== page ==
He is lanky and beareded, wears short hair, and a gentle smile. His voice is soft but clear. He looks peaceful and a little bit shy. However if you try to push him, he can repel you easily without even moving his arm or leg. Recently, in the U.S., a few big guys tried to push him at his lower abdomen (or Dan Tian). He did not blink or move but they were instantly bounced a few feet back. Meet Vladimir Sidorov, a Tai Chi (Taiji) master from Russia.
Born in Togliatti, Russia, the 36-year-old master started his internal martial arts training with Baguazhang at age 12 from a Chinese-trained Russian teacher. He commented that Baguazhang helped him to build a foundation of rooting and solid footwork. At 19, like other Russian youth, he was very much into Push Hands. It was then that he realized the importance of developing one’s energy, or Qi. In 2000, he went to China hoping to seek higher knowledge of internal martial arts. In Shanghai, he was told that if he was serious about learning Neigong (internal Kung Fu), he needed to go to Beijing to study with Grandmaster Feng Zhiqiang (1926-2012).
Grandmaster Feng grew up in a martial art family. He began to practice martial arts at eight, and learned Shaolin Tongzi Gong and other martial art forms. Later, he learned Tongbeiquan from Han Xiaofeng in Hebei, Liu He Xingyi Quan from Hu Yaozhen of Shanxi, and Baguazhang from several famous masters. In 1951, Feng began to learn the Chen Style Tai Chi from the famous 17th generation Chen Family Grandmaster Chen Fake in Beijing and became one of Chen’s favorite disciples. After practicing Chen Tai Chi for years, he modified it by enhancing the Neigong or Qigong cultivation and named it the Chen Style Xin Yi Hun Yuan Tai Chi Quan system or Chen Style Hun Yuan for short.
In Russia, Chinese martial arts have been part of physical education since the 1980’s. After learning many Tai Chi forms, Master Sidorov started to teach in his 20’s. By 2005, he had already taught many students; even his students’ students became teachers. He took three generations of students with him to Beijing to study at Grandmaster Feng’s Hun Yuan Tai Chi (Taiji) academy. They stayed there for two weeks. Since then, he had visited Beijing several times a year with different groups of students until the death of Grandmaster Feng in May 2012. Unlike other foreign students, Vladimir and his students did not go there to learn forms, Chin Na (Joint Lock), or throwing techniques. Vladimir asked to learn Neigong, which got Grandmaster’s attention. Feng spent much time personally teaching Vladimir and his students.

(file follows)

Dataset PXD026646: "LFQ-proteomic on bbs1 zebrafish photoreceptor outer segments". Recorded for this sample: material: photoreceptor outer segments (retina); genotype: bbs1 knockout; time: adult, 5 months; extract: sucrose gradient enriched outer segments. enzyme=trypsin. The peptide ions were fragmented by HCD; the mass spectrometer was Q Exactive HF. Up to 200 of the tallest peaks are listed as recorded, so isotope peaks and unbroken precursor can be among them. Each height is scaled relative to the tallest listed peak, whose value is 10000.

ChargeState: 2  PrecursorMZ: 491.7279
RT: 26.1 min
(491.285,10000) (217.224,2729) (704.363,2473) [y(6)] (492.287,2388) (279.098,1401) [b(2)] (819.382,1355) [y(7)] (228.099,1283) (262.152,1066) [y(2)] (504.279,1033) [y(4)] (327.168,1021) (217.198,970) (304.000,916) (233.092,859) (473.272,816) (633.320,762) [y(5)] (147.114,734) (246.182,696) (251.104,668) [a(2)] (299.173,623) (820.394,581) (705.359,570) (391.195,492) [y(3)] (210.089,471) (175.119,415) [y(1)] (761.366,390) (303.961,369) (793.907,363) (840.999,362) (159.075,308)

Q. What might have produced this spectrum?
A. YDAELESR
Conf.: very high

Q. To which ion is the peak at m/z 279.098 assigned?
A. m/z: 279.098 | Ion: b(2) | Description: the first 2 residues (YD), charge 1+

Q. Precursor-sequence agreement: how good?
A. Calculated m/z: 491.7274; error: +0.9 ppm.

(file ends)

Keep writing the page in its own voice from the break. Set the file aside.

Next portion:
Master Sidorov quoted Grandmaster Feng that Neigong is initiated from Dan Tian and learning Neigong is a more direct way to study Tai Chi for better health and martial art prowess. It does not matter which Tai Chi styles people study that they can benefit from learning Neigong. Among a thousand of students that Sidorov has taught Neigong, many learn other Tai Chi styles. One time in China, he met a Shaolin Kung Fu practitioner. Even though they had language barrier, but they had no problem communicating with each other with regards on how to develop Neigong. Sidorov noted, “it is universal and we need no words”.
In Russia, Valdimir travels from city to city to teach Neigong and Tai Chi. Currently, he teaches in 15 cities. He believes that Tai Chi was designed for the outdoors so they hold classes in open-air even during winter months. In his hometown of Togliatti, which is about 600 miles Southeast of Moscow, the average temperature from November to March is below the freezing point. It does not bother Valdimir and his students. They would do 45 minutes of Neigong exercise, break for tea then do another 45 minutes Push Hands or form practice. Valdimir’s Neigong exercise is very effective. I tried it for five minutes and felt extremely warm throughout my body.